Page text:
It was a "blessing in disguise," Sarah Green says of her exit last week from the Indianapolis Museum of Art, where she'd worked as a curator of contemporary art since 2007. "If I hadn't felt compelled to leave there, I wouldn't be in the place I am right now."
And it's a place she's "truly, genuinely" thrilled to be in. Sarah is partnering with her husband, the YA author and expert vlogger John Green, to launch The Art Assignment, a weekly show for PBS Digital Studios. Sarah Green, the project's creator, will host; John Green is on board as an executive producer and will often serve as an on-camera everyman without Sarah's knowledge of art history.
The show, which begins shooting next month, will debut in January 2014 via PBS Digital Studios' YouTube channel. PBS has the option of picking it up for broadcast on one of its traditional, terrestrial channels.
Each 8-10 minute episode of The Art Assignment will profile a working artist, who will then in turn issue an "art assignment" to viewers.
For Sarah, it's a way of tapping into the Internet's DIY culture, where people are being creative even if they aren't aware that what they're creating could very well be labeled as art.
"Silly memes like planking aren't too dissimilar from early conceptual art ideas, where an artwork consisted of the documentation of instructions given to an artist," Sarah says. "I think there are a lot of people who are or would be or will be interested in contemporary art if they realize how broad the field is now. People get stymied in this idea of what art can or should be. But it's a multi-disciplinary phenomenon now."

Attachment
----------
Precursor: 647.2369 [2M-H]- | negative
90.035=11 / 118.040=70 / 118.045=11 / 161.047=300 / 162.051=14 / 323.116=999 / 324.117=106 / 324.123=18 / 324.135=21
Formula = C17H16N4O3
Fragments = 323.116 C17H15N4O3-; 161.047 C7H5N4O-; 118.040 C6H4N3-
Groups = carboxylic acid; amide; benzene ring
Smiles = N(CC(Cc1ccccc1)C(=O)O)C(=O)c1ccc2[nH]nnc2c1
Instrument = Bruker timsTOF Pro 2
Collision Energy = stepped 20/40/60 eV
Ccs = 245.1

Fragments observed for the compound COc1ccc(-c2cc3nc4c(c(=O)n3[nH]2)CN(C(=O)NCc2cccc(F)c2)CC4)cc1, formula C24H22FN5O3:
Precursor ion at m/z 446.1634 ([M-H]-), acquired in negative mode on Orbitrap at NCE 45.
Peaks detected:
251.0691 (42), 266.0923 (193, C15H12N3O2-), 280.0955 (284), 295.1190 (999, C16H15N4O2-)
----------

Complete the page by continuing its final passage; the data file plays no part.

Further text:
While each artist will ultimately determine the assignment he or she gives to viewers, Sarah will play a role in shaping the series' syllabus, so that, by end of the season, viewers will have the opportunity to work on a variety of assignments, from video to sound pieces, and not just drawings, paintings and photos.
Through it all, she aims to present contemporary art as a "highly accessible" entity. "The show won't be so much about the artist-as-genius, but more about showing what the creative process really looks like," she says. "We want to show people that they shouldn't be afraid of creating an assignment."
Sarah still thinks of herself as a curator in her new role, which will find her meeting with a variety of artists and making studio visits. Her work at the IMA included Andy Warhol Industries, which considered Warhol as a businessperson (and was, appropriately enough, sponsored by PNC Bank); and Graphite, which explored recent, innovative use of the titular material. She also led the charge in bringing the first, full-scale North American retrospective of work by Chinese artist and activist Ai Weiwei to the museum this spring.
The Greens are working with an largely Indianapolis-based crew on the series, including members of the production team behind John and Hank Green's fast-paced, educational series Crash Course. Sarah is taking cues from that series in terms of pacing and editing: "The brilliance of Crash Course has been its ability to present information quickly - and also with a good amount of nuance." She plans for each show to include a one-minute animated segment illustrating the art historical background for any given art assignment.
The Art Assignment has a one-year contract with PBS, though more seasons may follow. "There are so many artists in mind that I want to work with, and I won't be able to work with them all within a year," Sarah says.